Beginning this summer, the National Archives at Kansas City will host a new traveling exhibit from the U.S. Holocaust Memorial Museum, State of Deception: The Power of Nazi Propaganda. The exhibit is presented by the Midwest Center for Holocaust Education and will be on display form June 24 through October 25, 2014. The archives are accepting intern applications for all or part of this time period. Training by the United States Holocaust Memorial Museum the week of June 16 will start the internship, and interns will learn about museum education, outreach, and how to use social media to advance the work of history throughout their time with the exhibit. Potential activities include:

  • assisting with primary source related workshops for students;
  • leading visitors in hands-on museum activities;
  • helping develop family programming;
  • conducting research to identify documents for educational materials and programs;
  • working with DocsTeach, the National Archives’ lesson-plan building website;
  • supporting teacher workshop activities;
  • writing blog posts;
  • leading tours for special groups

Students majoring in history, education, political science, American studies, public history, museum studies, or a related field are a good match for this internship. Interns must enjoy working with people, understand historical methods, have excellent interpersonal skills, have strong writing skills, and be able to work in teams and independently.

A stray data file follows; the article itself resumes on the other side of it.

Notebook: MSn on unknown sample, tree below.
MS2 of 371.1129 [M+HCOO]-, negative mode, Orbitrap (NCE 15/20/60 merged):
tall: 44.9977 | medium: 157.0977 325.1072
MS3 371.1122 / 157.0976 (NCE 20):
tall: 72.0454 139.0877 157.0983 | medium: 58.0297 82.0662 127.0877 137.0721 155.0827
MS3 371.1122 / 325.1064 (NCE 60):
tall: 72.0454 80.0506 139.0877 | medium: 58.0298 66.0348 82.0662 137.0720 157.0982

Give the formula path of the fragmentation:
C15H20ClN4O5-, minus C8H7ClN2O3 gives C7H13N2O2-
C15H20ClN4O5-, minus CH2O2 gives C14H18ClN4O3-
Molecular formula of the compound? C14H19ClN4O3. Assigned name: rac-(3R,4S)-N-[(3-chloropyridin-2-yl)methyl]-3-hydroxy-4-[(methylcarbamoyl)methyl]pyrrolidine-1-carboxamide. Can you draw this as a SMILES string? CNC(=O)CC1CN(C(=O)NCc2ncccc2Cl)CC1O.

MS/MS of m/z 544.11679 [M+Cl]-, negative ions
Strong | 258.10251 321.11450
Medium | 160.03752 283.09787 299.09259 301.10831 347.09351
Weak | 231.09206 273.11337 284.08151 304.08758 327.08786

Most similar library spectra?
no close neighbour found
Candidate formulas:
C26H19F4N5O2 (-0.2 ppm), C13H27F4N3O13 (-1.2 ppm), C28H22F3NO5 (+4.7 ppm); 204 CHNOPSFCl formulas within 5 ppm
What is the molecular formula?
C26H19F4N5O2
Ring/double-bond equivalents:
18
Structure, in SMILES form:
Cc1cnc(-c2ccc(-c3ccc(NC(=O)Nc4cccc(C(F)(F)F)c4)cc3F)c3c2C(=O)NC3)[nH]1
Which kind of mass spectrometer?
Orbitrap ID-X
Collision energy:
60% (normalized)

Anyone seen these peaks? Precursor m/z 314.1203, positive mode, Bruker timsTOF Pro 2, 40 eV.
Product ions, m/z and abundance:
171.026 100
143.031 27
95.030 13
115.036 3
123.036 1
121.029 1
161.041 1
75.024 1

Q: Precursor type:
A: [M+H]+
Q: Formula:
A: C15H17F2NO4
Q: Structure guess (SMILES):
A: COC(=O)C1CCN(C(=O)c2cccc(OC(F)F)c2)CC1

Students who wish to apply should submit 1) a cover letter, 2) a resume, 3) two letters of recommendation, and 3) college transcripts (does not need to be official). Materials should be sent to:

Mickey Ebert | 400 West Pershing Road | Kansas City, MO 64108 | 816-268-8013

Applications will be received until the positions are full. Applications received by May 15 are guaranteed consideration; applications received after that date are accepted if space is available.

Eisterhold Associates Seeks Summer Intern

Eisterhold Associates, Inc. is a local exhibit design firm who has installed major exhibits at national institutions like the National Civil Rights Museum, the Rosa Parks Museum, Jurassic Park, the National Marine Corps Museum, and the Truman Presidential Library. This summer, Eisterhold is looking for an summer intern to conduct preliminary research for a future project on big data, health, and American demographics. Interns will research potential content for the exhibit as well as the methods and practices of similar projects. This will include, 

  • Developing meaningful narratives from data sets;